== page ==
Brand Safety: Coalition Works to Label, Isolate Dangerous Online Content

A number of major advertising groups, working with large advertisers, agencies, and dominant social media platforms, are collaborating on an effort to identify and target offensive online content in an effort to maintain brand safety.

Marketers have a lot of things to worry about when it comes to advertising—and one of the biggest on the modern internet is “brand safety,” or ensuring a product does not appear with offensive or dangerous content.

A new ad industry alliance could help with that. The Global Alliance for Responsible Media, a new collaboration between the Association of National Advertisers (ANA) and the World Federation of Advertisers (WFA), aims to create unified methods for figuring out what makes a piece of content harmful, looking through a lens of shared definitions of things like spam, explicit content, and propaganda.

The efforts also will rely on the implementation of common tools to make it easier for platforms to detect issues with harmful content in a transparent fashion, as well as an independent working group for watching over agreed-upon verification standards.

The new initiative, announced last week at the World Economic Forum, brings together a number of major figures—including 39 advertisers, seven major industry groups, seven media platforms, and six major agency holding companies. Among the major companies taking part include Unilever, Mars, and Procter & Gamble.

“We have no greater responsibility as marketers than to ensure that our brands are featured, promoted and placed in environments that uphold their essential credibility and integrity,” said ANA CEO Bob Liodice, in a news release.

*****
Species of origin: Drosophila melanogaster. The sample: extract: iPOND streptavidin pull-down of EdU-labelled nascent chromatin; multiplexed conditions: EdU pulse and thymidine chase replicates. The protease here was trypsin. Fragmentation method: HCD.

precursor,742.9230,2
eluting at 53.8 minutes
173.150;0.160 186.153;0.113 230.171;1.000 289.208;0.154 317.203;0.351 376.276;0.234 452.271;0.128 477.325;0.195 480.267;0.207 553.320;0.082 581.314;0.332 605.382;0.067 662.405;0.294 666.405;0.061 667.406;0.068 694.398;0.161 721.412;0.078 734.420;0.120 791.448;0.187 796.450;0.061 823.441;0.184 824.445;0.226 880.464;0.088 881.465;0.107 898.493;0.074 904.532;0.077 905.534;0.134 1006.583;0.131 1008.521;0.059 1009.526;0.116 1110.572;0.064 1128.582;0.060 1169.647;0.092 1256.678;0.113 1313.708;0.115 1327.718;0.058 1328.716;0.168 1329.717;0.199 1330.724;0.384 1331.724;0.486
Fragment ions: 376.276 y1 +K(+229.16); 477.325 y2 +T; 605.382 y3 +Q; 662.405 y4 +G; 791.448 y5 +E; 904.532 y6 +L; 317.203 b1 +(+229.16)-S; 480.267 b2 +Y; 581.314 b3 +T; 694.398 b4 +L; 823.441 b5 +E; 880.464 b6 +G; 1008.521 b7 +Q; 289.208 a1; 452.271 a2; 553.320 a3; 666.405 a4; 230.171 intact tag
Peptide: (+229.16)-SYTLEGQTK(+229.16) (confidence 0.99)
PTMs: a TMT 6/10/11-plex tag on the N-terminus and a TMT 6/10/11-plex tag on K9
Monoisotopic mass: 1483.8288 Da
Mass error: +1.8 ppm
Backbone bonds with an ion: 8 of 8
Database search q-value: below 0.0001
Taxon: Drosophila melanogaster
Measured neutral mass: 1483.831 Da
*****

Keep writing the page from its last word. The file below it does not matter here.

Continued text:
Efforts to take on brand safety issues in the past have had mixed results—notably, advertisers have struggled to find a balance with YouTube, leading to situations where legitimate publishers lost access to revenue due to concerns about a small amount of extremist content on the platform—a situation colloquially called the “adpocalypse.” (YouTube, along with social networks such as Twitter, will be a part of the new brand-safety efforts.)

In the release, WFA CEO Stephan Loerke noted that advertisers, with better standards, could help solve these challenges collectively.

“Advertisers can play a unique role in improving the digital ecosystem that we all want to enjoy,” Loerke stated. “Given that brands fund many of the platforms and content providers, we can ensure society gets the benefits of connectivity without the downsides that have sadly also emerged.”

(fatido/iStock/Getty Images Plus)

Ernie Smith

By Ernie Smith

Ernie Smith is a former senior editor for Associations Now. MORE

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